The Covid-19 pandemic has highlighted the vulnerabilities of many supply chains and, as we scramble to shore up existing industries and expand into new job-creating sectors, the UK needs to ask itself serious questions about how it will access essential raw materials like technology-critical metals. To put this in perspective, such metals are vital to 7 of the top-10 UK export markets, with a value of more than £150 billion annually. The Faraday Institution predicted that the transition to manufacturing electric vehicles (EVs) could support 220,000 jobs by 2040. The ability to create and retain these jobs will depend on the UK’s access to critical materials for batteries and rare earth magnets for EV motors and platinum group metals for the hydrogen economy.


Developing strategies

Technology-critical metals are often at risk of supply shortage for a number of reasons: rapidly expanding markets, geographical concentrations in certain parts of the globe (see Fig. 1), political factors (such as trade disputes, quotas and taxes), low recycling rates and a lack of substitute materials. None of these strategic elements are mined in significant quantities in the UK.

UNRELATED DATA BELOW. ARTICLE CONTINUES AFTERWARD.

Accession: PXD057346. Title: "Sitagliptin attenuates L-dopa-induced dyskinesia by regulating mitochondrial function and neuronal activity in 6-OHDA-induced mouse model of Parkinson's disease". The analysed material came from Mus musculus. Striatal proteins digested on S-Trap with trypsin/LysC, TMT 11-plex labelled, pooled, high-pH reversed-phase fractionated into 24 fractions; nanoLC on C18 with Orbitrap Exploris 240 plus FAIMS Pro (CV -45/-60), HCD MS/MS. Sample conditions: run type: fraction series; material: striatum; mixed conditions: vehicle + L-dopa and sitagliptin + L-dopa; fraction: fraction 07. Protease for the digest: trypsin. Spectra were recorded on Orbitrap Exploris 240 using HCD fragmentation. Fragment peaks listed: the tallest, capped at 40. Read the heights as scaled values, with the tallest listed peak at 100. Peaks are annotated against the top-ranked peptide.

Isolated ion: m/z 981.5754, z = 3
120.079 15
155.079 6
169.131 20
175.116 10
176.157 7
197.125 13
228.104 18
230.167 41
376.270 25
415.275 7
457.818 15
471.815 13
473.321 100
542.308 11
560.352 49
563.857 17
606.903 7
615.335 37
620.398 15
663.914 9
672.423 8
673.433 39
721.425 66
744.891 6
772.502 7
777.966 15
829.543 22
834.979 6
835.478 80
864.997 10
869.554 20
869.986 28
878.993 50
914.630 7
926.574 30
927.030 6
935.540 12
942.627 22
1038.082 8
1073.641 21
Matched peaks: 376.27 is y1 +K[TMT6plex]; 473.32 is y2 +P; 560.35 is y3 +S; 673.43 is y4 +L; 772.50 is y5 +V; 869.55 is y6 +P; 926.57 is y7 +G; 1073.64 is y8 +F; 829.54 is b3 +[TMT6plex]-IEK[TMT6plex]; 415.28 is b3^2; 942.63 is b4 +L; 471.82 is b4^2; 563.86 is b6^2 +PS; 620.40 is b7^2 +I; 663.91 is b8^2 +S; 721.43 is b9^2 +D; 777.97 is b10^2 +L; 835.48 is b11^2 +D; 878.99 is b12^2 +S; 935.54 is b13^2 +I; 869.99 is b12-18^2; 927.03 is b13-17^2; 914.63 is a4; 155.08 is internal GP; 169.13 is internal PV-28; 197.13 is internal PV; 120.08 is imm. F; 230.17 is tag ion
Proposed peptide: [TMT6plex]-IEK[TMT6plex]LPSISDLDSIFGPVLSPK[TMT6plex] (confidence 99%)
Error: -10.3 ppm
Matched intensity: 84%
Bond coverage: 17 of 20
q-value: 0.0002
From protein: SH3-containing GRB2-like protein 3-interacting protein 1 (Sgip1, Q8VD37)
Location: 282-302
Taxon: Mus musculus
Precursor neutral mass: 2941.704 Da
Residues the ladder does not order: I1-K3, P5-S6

Accessing the raw materials is just one piece of the jigsaw. Without the processing technologies necessary to convert these technology-critical metals into, for example, chemicals, cathodes, alloys or magnets, we remain reliant on other countries for the critical components needed by our industrial sectors, and in many cases a large bulk of the value and jobs are in these parts of the supply chain. Highly skilled jobs, which would otherwise provide high-quality employment, are at risk if we do not capture more of the value chain in the UK. Some regions of the world, especially China, have invested heavily in the processing capability to convert these materials into products and, by doing so, now control the downstream supply chain.

walton figure1Fig. 1 – sources of strategically important materials 

Recycling or re-using the materials and components at end-of-life or from production scrap could provide a significant indigenous supply of technology-critical metals. However, there are technological, economic and regulatory barriers in some cases, which has meant that many of these materials are lost in the system. In fact less than 3% of rare-earth materials are recycled today worldwide. A UK-based secondary supply chain could be developed to re-use, recover and reprocess these materials and products, learning lessons from success stories with platinum-group metals and aerospace alloys, where world leading recycling technologies have been developed in the UK.

There are also opportunities for primary supply in the UK and by making strategic alliances overseas. The UK has major international interests in mining, through London registered companies, mine finance, equipment supply, consultancy services, and research and education.